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I deal in “clouds and dirt.” That’s how Gary Vaynerchuk (entrepreneur, angel investor, four-time New York Times best seller, and digital marketing agency CEO) began the closing keynote to the capacity crowd at this week’s Clio Cloud Conference in Chicago.
And the metaphor of “clouds and dirt” is a pretty good way to describe the Silicon Valley inspired, high-energy ClioCon, which delivers sessions that motivate lawyers to reach far beyond the status quo in their businesses, alongside sessions that dig deep into using technology to actually work on big ideas.
So, sticking with “clouds and dirt,” here are five motivating things I (and the 800 other attendees) learned at the conference, along with a few tips to add to your action plan.
1. How much should I charge? Are my rates too low? Too high? What’s her hourly rate? In its new “Legal Trends Report,” Clio wants to answer one of the most common pain points for a lawyer: how much to charge? Analyzing aggregate, anonymized data collected from some 40,000 registered Clio users in the U.S., the report reveals average hourly rates by state and by practice area; breaks down fee structures (hourly, flat fee and contingency) by practice area; and tracks seasonality, measuring numbers of active matters by practice area per month. Expect some surprises in utilization rates, state to state, and firm size comparisons. (What’s up in Iowa?) Game changer: Clio says this is the first time such a study has analyzed raw user data, versus self-reported survey data, which are subject to a desirability bias. As Clio’s vice president of business development, George Psiharis, said, actual data will challenge your perceptions of reality. “Sometimes your intuition doesn’t add up.”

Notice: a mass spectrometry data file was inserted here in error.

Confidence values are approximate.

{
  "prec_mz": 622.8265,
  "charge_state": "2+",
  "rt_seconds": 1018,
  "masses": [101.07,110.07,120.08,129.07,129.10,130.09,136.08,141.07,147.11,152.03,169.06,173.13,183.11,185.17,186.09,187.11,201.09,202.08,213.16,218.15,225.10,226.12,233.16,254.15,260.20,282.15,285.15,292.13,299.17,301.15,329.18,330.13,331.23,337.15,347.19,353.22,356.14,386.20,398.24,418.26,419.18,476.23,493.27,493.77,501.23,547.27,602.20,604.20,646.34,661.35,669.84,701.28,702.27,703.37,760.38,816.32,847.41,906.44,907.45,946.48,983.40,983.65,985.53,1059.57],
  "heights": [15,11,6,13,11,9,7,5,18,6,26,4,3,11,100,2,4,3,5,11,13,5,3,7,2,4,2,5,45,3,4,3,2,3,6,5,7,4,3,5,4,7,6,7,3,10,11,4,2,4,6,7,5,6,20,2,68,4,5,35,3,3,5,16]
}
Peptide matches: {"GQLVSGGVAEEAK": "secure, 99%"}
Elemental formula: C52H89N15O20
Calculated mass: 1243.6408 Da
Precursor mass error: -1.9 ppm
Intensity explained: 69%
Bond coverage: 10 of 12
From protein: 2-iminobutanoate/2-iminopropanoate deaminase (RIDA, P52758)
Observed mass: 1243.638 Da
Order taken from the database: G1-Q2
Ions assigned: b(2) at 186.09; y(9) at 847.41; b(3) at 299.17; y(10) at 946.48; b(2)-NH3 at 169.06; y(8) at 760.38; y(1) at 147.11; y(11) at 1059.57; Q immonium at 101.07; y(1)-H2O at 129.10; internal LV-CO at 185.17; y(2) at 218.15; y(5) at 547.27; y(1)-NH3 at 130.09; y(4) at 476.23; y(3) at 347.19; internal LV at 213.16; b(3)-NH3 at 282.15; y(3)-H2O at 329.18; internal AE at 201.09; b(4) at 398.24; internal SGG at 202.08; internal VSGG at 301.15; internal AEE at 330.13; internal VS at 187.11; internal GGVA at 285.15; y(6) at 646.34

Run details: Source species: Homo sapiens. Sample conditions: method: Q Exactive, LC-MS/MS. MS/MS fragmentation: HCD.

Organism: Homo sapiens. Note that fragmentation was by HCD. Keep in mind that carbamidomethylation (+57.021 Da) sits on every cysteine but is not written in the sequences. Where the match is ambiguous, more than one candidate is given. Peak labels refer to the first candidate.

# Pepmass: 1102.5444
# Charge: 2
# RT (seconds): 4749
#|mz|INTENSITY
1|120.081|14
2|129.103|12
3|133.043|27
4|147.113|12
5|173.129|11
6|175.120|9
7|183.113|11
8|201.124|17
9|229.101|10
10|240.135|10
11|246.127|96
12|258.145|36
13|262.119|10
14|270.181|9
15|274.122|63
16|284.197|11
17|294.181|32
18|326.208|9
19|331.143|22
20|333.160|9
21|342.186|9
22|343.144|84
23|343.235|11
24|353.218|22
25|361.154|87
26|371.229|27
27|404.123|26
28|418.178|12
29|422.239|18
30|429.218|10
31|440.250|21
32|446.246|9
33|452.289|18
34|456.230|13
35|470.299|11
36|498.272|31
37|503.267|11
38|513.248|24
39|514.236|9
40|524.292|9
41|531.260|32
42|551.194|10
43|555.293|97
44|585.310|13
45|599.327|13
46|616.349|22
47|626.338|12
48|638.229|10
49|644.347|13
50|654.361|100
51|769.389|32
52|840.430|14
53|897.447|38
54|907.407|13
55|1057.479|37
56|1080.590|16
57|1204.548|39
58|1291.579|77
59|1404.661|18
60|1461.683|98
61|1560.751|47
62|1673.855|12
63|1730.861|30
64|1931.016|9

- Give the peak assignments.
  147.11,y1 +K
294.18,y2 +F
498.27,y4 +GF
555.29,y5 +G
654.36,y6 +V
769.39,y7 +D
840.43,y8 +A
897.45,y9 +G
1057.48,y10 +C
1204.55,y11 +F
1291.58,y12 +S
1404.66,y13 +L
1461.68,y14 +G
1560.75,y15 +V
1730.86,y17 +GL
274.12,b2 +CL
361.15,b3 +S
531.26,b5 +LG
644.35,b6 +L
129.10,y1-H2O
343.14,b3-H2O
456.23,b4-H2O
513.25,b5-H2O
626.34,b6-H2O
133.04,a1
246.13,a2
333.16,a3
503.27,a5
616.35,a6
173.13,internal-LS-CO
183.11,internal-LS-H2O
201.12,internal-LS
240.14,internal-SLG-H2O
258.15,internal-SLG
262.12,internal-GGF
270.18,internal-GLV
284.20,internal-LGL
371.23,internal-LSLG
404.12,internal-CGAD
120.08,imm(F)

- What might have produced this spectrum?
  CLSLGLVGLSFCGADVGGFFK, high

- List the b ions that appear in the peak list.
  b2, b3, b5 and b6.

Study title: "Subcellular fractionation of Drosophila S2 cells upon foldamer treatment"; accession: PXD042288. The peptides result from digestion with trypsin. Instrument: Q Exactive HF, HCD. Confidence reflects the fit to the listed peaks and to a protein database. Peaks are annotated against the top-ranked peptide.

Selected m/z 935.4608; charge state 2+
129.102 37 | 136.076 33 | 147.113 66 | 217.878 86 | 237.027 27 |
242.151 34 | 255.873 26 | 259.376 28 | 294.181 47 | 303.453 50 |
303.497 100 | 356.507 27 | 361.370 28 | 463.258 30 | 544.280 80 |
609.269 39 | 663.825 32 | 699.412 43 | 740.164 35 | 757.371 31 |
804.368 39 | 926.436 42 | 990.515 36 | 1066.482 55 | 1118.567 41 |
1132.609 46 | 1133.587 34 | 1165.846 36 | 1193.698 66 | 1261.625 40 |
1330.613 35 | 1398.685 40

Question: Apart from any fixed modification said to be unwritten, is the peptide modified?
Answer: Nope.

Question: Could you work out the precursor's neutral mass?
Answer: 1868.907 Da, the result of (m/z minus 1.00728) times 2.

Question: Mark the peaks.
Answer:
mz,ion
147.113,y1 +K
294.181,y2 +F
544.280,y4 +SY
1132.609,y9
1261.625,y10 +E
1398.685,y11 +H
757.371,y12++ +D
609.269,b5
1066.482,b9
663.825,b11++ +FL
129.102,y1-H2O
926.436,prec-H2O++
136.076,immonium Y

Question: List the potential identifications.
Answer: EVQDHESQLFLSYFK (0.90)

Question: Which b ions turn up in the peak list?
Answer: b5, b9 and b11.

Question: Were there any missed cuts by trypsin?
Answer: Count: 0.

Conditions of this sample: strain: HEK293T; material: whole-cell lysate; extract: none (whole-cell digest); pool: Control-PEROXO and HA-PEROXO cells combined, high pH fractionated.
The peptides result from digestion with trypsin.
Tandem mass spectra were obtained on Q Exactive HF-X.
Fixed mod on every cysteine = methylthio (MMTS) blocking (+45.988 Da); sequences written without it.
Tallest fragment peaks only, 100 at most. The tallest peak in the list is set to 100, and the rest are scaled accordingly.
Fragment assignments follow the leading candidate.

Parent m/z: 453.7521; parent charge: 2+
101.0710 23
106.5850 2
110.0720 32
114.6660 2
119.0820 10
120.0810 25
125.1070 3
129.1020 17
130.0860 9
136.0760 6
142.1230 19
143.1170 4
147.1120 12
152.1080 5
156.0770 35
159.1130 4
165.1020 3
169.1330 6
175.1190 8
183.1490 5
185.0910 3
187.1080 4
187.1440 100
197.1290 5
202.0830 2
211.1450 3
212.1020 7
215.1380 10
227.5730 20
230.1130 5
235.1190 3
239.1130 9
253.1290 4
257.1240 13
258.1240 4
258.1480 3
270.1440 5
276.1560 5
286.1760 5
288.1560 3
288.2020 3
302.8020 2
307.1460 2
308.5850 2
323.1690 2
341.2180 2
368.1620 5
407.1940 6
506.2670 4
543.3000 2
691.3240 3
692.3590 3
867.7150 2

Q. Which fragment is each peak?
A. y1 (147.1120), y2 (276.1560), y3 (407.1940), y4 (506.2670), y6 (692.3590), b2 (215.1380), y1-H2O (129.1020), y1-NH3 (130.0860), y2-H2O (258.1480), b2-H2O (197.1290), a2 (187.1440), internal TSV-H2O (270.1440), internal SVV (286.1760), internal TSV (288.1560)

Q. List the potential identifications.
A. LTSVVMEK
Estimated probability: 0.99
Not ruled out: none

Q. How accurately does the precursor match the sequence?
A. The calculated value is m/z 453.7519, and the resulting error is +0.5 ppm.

Action step: Challenge your assumptions and analyze your own metrics — hours billed, utilization, realization, collections, matters per month — and compare them with your peers’ when the report is released on October 17. To pre-register for the report, sign up here.
2. There’s a bot for that. Robots are already among us, Ed Walters reminded us in his session, “The Law of Robots.” Artificial intelligence? Already here. It’s just that once we get used to something, we tend to stop labeling it. In session after session, tech experts and entrepreneurs pointed to a flood of tools that can automate simple steps to make you much more efficient. Even better, they can improve the quality of your work. For example, Mary Redzic (“Three Reasons to Be Excited About the Future of Tech”) pointed to tools like Casetext, Ravel Law and Lex Machina to help find better quality information, and document automation tools to minimize mistakes. On the research front, Casetext’s new Cara app will review your brief and suggest cases you might have missed, while Fastcase’s Bad Law Bot uses algorithms to flag and provide links to cases that have negative citation history.